Using Potassium Instead of Sodium Chloride in Water Softeners
Hamburg General Ordinance 82 - Water Softener Ordinance
NOTE: All homes and business establishments with sewer service are required by Hamburg Township Ordinance to use potassium chloride in water softeners. Sodium chloride is prohibited.
The Hamburg Township Wastewater Treatment Plant is required to monitor effluent for a variety of substances.
Water test results have shown that sodium and chloride are present in higher concentrations than the Michigan Department of Natural Resources & Environment (MDNRE) allows.
The higher concentration levels are undoubtedly caused by:
- salt used for water softener regeneration
- the discharge of the resulting brine solution into the public sewer system.
Installing a system to remove sodium and chloride at the Hamburg Wastewater Treatment Plant is extremely cost prohibitive.
The most efficient method to remove sodium and chloride is at its generation sources. The generation sources are homes and businesses in Hamburg Township.
Hamburg Township Ordinance 69 already prohibits discharging water softener backwash into the sewer system. A property owner must route the backwash to a drywell or direct it onto the ground. Although the backwash contains a significant amount of sodium and chloride, this method of disposal does not address the entire problem.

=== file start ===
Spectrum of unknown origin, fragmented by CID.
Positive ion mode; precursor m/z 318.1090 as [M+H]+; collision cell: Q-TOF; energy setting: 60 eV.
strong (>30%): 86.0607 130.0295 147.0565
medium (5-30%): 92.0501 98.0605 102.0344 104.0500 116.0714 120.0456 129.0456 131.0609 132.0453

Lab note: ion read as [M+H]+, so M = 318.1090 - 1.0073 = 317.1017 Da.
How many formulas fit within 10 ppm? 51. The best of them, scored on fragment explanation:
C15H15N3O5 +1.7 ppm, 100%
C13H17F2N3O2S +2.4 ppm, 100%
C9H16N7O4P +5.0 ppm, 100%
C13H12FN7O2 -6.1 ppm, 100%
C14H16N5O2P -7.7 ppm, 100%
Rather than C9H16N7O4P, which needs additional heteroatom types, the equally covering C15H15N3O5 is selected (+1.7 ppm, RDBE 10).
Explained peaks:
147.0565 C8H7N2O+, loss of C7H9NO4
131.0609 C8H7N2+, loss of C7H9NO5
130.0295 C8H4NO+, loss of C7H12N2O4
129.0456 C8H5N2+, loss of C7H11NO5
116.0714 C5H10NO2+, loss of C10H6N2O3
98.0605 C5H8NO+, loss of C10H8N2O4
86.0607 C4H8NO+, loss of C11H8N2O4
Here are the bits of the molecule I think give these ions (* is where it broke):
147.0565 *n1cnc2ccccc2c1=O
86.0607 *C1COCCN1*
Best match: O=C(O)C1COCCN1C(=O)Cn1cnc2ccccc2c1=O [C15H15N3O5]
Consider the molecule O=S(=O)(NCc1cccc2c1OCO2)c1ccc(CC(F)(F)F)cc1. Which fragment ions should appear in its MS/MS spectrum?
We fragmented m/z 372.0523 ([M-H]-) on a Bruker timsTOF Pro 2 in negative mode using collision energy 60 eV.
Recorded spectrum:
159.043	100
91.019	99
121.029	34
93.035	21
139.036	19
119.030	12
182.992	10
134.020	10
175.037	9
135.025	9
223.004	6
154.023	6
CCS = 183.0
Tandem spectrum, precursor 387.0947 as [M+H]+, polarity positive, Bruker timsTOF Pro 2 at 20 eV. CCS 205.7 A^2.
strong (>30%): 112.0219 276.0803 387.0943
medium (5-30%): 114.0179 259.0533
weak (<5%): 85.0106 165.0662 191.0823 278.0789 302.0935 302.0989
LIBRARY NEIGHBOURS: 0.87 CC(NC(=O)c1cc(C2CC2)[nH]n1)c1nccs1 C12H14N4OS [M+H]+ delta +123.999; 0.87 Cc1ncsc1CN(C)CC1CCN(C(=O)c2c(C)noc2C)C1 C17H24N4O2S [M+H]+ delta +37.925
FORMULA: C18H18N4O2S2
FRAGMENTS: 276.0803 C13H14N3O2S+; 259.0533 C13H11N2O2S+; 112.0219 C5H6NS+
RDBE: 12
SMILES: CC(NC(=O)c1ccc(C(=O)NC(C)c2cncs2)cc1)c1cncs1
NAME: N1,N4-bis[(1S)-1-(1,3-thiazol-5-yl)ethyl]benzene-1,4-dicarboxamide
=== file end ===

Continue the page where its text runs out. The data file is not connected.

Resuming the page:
Softened water contains a certain amount of sodium depending upon the naturally occurring hardness of the water. The harder the water, the more sodium it will take to soften it. Therefore, softened water itself can have a higher value than is permissible at the Hamburg Wastewater Treatment Plant.
In order to combat this problem, Hamburg Township encourages the following for its sewer customers:
- Use potassium chloride in their water softeners instead of sodium chloride.
- Check to see how often the water softener is set to regenerate. Typically, softener units are set to regenerate more often than necessary, causing more salt to be released into the sewer effluent and environment, and costing property owners more money by having to purchase salt more frequently than necessary.
- Another solution is to install a devise that removes the hardness and iron from the water without using salt, or contracting with a company which performs offsite regeneration.
It is important for Hamburg Township to be proactive with this issue of reducing sodium chloride levels in the Wastewater Treatment Plant effluent.
If the levels are not reduced, the Michigan Department of Natural Resources and Environment (MDRNE)may decide to impose penalities for the excess sodium chloride levels in the effluent until the levels are reduced. In such a case, sewer rates would be increased to pay for higher sewer system operating costs incurred by paying the penalties.
Updated: February 17, 2017